Home Fundraising owed £1.8m when it went into administration and is expected to pay back only about £225,000, documents filed with Companies House reveal.
The door-to-door fundraising agency announced it was going into administration in March.
It had entered into a company voluntary arrangement – a deal that allows companies to pay creditors over an extended period of time while still trading – in May last year.
But the new document, which details the debts in relation to the CVA, reveals that the company was unable to meet the repayments agreed on the CVA, prompting it to appoint administrators from HW Fisher & Company.
The new documents show that Home owed more than £1.8m to various creditors, including £1.5m to HM Revenue & Customs, as well as amounts ranging from £859 to £11,880 to various local councils, which Third Sector understands is money owed for business rates on the firm’s regional offices.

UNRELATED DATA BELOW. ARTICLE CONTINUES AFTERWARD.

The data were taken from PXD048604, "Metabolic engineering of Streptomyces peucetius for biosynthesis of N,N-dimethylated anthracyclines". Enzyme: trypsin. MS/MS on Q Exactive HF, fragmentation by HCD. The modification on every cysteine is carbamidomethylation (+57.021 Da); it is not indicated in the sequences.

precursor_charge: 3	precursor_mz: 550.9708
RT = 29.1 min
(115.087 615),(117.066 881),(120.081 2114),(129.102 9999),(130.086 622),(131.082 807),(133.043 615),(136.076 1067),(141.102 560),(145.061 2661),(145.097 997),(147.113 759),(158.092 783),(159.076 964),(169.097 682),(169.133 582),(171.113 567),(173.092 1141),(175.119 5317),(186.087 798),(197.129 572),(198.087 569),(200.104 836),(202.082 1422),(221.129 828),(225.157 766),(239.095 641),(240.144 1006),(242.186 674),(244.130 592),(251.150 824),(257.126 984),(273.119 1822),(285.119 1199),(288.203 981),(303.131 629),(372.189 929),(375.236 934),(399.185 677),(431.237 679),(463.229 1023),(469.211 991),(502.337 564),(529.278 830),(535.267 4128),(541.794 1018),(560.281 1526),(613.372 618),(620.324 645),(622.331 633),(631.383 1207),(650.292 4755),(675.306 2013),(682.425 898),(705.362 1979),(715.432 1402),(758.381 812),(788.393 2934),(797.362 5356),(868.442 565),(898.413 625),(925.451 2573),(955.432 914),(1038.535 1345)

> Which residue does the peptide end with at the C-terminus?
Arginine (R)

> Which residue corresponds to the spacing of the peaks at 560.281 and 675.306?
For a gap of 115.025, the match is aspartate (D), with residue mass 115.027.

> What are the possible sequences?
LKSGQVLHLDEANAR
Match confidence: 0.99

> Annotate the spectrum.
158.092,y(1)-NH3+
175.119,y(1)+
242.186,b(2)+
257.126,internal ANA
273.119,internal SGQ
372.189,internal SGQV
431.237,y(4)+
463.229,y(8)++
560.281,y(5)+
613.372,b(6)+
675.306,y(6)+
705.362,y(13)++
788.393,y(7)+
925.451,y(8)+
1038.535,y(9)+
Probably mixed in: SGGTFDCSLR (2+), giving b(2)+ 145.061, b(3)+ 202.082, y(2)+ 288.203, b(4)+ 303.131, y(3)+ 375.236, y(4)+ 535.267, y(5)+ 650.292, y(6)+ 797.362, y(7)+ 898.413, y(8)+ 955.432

But the document reveals that the administrators expect the company will be able to pay off only £225,000, or 12.4 per cent of the money it owes to each creditor, meaning HMRC will receive just £182,990.
Dominic Will, former joint managing director of Home, told Third Sector: "It is regrettable that the company had to enter into administration.
"The CVA was the right route prior to that, but I’d also like to state that Home Fundraising operated for 16 and a half years and made a contribution to HMRC that was 10 times the amount it owed."
More than 1,100 employees have been made redundant as a result of the administration process, although not all of them were "actively employed" by the company at the time. The new document deals only with debts related to the CVA, so employees are not listed among the creditors.
No charities were listed among the creditors either and, in a statement released when the administration was announced, Home said its contract model of payment by results would minimise the risk of liability for its charity clients.